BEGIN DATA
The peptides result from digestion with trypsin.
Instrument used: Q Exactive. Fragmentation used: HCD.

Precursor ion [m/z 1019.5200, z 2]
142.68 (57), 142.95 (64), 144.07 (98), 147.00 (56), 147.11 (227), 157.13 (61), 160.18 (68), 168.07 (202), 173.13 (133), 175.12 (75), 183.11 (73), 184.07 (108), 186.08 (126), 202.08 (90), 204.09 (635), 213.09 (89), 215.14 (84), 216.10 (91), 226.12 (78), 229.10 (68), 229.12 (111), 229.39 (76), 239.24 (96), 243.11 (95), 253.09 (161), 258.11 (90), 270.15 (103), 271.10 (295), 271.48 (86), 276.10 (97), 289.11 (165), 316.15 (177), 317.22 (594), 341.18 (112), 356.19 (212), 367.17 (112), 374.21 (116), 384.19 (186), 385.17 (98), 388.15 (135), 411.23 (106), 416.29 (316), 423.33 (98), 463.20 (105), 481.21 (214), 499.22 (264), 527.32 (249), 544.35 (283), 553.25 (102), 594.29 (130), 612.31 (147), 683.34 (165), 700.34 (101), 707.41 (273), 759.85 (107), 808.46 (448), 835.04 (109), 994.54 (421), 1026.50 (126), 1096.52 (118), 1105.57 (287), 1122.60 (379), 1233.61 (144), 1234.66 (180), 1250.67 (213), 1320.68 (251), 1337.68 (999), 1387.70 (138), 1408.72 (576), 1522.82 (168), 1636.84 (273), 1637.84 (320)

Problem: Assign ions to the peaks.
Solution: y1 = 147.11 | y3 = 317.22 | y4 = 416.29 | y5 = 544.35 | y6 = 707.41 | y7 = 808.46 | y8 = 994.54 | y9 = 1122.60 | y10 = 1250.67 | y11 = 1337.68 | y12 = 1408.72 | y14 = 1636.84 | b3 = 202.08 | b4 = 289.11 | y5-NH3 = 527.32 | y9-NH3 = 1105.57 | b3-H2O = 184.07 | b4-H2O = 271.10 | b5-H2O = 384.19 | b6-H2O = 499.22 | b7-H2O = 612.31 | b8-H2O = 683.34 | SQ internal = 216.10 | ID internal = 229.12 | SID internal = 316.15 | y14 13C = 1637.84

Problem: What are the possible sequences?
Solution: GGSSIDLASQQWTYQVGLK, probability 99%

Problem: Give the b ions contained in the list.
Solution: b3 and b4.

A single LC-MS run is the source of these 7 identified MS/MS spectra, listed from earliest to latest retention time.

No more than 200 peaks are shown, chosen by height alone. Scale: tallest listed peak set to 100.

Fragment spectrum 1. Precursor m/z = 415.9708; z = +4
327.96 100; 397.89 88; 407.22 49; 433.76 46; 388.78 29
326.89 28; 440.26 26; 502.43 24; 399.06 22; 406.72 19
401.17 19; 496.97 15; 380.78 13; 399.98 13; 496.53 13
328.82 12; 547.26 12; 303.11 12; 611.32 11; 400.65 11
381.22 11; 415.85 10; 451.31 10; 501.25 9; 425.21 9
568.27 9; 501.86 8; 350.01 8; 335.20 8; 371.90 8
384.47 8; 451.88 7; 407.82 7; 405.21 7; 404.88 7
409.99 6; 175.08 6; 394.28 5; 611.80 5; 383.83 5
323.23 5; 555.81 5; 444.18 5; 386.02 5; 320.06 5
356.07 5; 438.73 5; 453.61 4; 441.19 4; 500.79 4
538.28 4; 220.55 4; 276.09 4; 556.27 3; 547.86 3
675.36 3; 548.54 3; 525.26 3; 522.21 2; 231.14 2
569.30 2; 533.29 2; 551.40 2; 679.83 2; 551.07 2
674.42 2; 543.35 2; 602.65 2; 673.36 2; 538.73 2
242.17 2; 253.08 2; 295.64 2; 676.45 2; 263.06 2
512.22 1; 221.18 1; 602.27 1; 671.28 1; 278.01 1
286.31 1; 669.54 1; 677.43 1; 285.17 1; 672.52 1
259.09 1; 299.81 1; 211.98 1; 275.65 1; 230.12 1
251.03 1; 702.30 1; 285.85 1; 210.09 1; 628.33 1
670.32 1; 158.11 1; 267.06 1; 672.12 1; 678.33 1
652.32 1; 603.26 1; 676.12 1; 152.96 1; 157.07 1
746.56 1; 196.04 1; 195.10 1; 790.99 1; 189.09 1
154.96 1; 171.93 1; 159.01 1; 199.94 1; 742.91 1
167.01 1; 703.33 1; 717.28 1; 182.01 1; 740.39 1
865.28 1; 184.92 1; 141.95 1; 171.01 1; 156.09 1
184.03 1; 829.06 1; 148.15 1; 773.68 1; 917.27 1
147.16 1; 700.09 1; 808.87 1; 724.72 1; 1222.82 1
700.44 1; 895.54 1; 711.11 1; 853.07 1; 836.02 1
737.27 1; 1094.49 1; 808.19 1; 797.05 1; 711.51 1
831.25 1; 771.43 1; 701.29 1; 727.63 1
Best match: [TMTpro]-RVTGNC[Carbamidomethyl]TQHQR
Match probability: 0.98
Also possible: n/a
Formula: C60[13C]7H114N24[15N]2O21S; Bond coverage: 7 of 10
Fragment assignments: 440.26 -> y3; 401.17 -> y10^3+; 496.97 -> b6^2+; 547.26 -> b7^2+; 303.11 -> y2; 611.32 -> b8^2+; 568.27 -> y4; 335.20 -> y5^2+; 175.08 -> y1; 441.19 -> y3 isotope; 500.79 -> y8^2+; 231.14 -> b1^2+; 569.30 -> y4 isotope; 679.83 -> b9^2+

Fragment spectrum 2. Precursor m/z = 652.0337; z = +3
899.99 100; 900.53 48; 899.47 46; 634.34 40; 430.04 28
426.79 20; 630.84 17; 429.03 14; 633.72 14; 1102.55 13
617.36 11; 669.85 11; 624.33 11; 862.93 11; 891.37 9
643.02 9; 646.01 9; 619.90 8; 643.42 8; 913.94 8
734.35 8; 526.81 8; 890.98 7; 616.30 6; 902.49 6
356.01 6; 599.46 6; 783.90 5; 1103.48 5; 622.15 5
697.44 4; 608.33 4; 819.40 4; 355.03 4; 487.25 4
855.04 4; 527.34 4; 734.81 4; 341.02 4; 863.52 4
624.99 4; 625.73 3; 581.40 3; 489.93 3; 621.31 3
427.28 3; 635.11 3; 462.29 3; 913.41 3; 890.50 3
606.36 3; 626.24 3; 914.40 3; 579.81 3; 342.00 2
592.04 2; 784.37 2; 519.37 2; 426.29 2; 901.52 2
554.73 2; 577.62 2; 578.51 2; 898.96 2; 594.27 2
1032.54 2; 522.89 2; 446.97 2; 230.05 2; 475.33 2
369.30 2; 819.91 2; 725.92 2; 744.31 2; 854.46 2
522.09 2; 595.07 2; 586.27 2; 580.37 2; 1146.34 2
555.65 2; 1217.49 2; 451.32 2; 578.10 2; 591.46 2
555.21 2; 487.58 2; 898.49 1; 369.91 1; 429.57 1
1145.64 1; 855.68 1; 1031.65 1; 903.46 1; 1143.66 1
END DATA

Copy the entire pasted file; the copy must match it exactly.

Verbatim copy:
The peptides result from digestion with trypsin.
Instrument used: Q Exactive. Fragmentation used: HCD.

Precursor ion [m/z 1019.5200, z 2]
142.68 (57), 142.95 (64), 144.07 (98), 147.00 (56), 147.11 (227), 157.13 (61), 160.18 (68), 168.07 (202), 173.13 (133), 175.12 (75), 183.11 (73), 184.07 (108), 186.08 (126), 202.08 (90), 204.09 (635), 213.09 (89), 215.14 (84), 216.10 (91), 226.12 (78), 229.10 (68), 229.12 (111), 229.39 (76), 239.24 (96), 243.11 (95), 253.09 (161), 258.11 (90), 270.15 (103), 271.10 (295), 271.48 (86), 276.10 (97), 289.11 (165), 316.15 (177), 317.22 (594), 341.18 (112), 356.19 (212), 367.17 (112), 374.21 (116), 384.19 (186), 385.17 (98), 388.15 (135), 411.23 (106), 416.29 (316), 423.33 (98), 463.20 (105), 481.21 (214), 499.22 (264), 527.32 (249), 544.35 (283), 553.25 (102), 594.29 (130), 612.31 (147), 683.34 (165), 700.34 (101), 707.41 (273), 759.85 (107), 808.46 (448), 835.04 (109), 994.54 (421), 1026.50 (126), 1096.52 (118), 1105.57 (287), 1122.60 (379), 1233.61 (144), 1234.66 (180), 1250.67 (213), 1320.68 (251), 1337.68 (999), 1387.70 (138), 1408.72 (576), 1522.82 (168), 1636.84 (273), 1637.84 (320)

Problem: Assign ions to the peaks.
Solution: y1 = 147.11 | y3 = 317.22 | y4 = 416.29 | y5 = 544.35 | y6 = 707.41 | y7 = 808.46 | y8 = 994.54 | y9 = 1122.60 | y10 = 1250.67 | y11 = 1337.68 | y12 = 1408.72 | y14 = 1636.84 | b3 = 202.08 | b4 = 289.11 | y5-NH3 = 527.32 | y9-NH3 = 1105.57 | b3-H2O = 184.07 | b4-H2O = 271.10 | b5-H2O = 384.19 | b6-H2O = 499.22 | b7-H2O = 612.31 | b8-H2O = 683.34 | SQ internal = 216.10 | ID internal = 229.12 | SID internal = 316.15 | y14 13C = 1637.84

Problem: What are the possible sequences?
Solution: GGSSIDLASQQWTYQVGLK, probability 99%

Problem: Give the b ions contained in the list.
Solution: b3 and b4.

A single LC-MS run is the source of these 7 identified MS/MS spectra, listed from earliest to latest retention time.

No more than 200 peaks are shown, chosen by height alone. Scale: tallest listed peak set to 100.

Fragment spectrum 1. Precursor m/z = 415.9708; z = +4
327.96 100; 397.89 88; 407.22 49; 433.76 46; 388.78 29
326.89 28; 440.26 26; 502.43 24; 399.06 22; 406.72 19
401.17 19; 496.97 15; 380.78 13; 399.98 13; 496.53 13
328.82 12; 547.26 12; 303.11 12; 611.32 11; 400.65 11
381.22 11; 415.85 10; 451.31 10; 501.25 9; 425.21 9
568.27 9; 501.86 8; 350.01 8; 335.20 8; 371.90 8
384.47 8; 451.88 7; 407.82 7; 405.21 7; 404.88 7
409.99 6; 175.08 6; 394.28 5; 611.80 5; 383.83 5
323.23 5; 555.81 5; 444.18 5; 386.02 5; 320.06 5
356.07 5; 438.73 5; 453.61 4; 441.19 4; 500.79 4
538.28 4; 220.55 4; 276.09 4; 556.27 3; 547.86 3
675.36 3; 548.54 3; 525.26 3; 522.21 2; 231.14 2
569.30 2; 533.29 2; 551.40 2; 679.83 2; 551.07 2
674.42 2; 543.35 2; 602.65 2; 673.36 2; 538.73 2
242.17 2; 253.08 2; 295.64 2; 676.45 2; 263.06 2
512.22 1; 221.18 1; 602.27 1; 671.28 1; 278.01 1
286.31 1; 669.54 1; 677.43 1; 285.17 1; 672.52 1
259.09 1; 299.81 1; 211.98 1; 275.65 1; 230.12 1
251.03 1; 702.30 1; 285.85 1; 210.09 1; 628.33 1
670.32 1; 158.11 1; 267.06 1; 672.12 1; 678.33 1
652.32 1; 603.26 1; 676.12 1; 152.96 1; 157.07 1
746.56 1; 196.04 1; 195.10 1; 790.99 1; 189.09 1
154.96 1; 171.93 1; 159.01 1; 199.94 1; 742.91 1
167.01 1; 703.33 1; 717.28 1; 182.01 1; 740.39 1
865.28 1; 184.92 1; 141.95 1; 171.01 1; 156.09 1
184.03 1; 829.06 1; 148.15 1; 773.68 1; 917.27 1
147.16 1; 700.09 1; 808.87 1; 724.72 1; 1222.82 1
700.44 1; 895.54 1; 711.11 1; 853.07 1; 836.02 1
737.27 1; 1094.49 1; 808.19 1; 797.05 1; 711.51 1
831.25 1; 771.43 1; 701.29 1; 727.63 1
Best match: [TMTpro]-RVTGNC[Carbamidomethyl]TQHQR
Match probability: 0.98
Also possible: n/a
Formula: C60[13C]7H114N24[15N]2O21S; Bond coverage: 7 of 10
Fragment assignments: 440.26 -> y3; 401.17 -> y10^3+; 496.97 -> b6^2+; 547.26 -> b7^2+; 303.11 -> y2; 611.32 -> b8^2+; 568.27 -> y4; 335.20 -> y5^2+; 175.08 -> y1; 441.19 -> y3 isotope; 500.79 -> y8^2+; 231.14 -> b1^2+; 569.30 -> y4 isotope; 679.83 -> b9^2+

Fragment spectrum 2. Precursor m/z = 652.0337; z = +3
899.99 100; 900.53 48; 899.47 46; 634.34 40; 430.04 28
426.79 20; 630.84 17; 429.03 14; 633.72 14; 1102.55 13
617.36 11; 669.85 11; 624.33 11; 862.93 11; 891.37 9
643.02 9; 646.01 9; 619.90 8; 643.42 8; 913.94 8
734.35 8; 526.81 8; 890.98 7; 616.30 6; 902.49 6
356.01 6; 599.46 6; 783.90 5; 1103.48 5; 622.15 5
697.44 4; 608.33 4; 819.40 4; 355.03 4; 487.25 4
855.04 4; 527.34 4; 734.81 4; 341.02 4; 863.52 4
624.99 4; 625.73 3; 581.40 3; 489.93 3; 621.31 3
427.28 3; 635.11 3; 462.29 3; 913.41 3; 890.50 3
606.36 3; 626.24 3; 914.40 3; 579.81 3; 342.00 2
592.04 2; 784.37 2; 519.37 2; 426.29 2; 901.52 2
554.73 2; 577.62 2; 578.51 2; 898.96 2; 594.27 2
1032.54 2; 522.89 2; 446.97 2; 230.05 2; 475.33 2
369.30 2; 819.91 2; 725.92 2; 744.31 2; 854.46 2
522.09 2; 595.07 2; 586.27 2; 580.37 2; 1146.34 2
555.65 2; 1217.49 2; 451.32 2; 578.10 2; 591.46 2
555.21 2; 487.58 2; 898.49 1; 369.91 1; 429.57 1
1145.64 1; 855.68 1; 1031.65 1; 903.46 1; 1143.66 1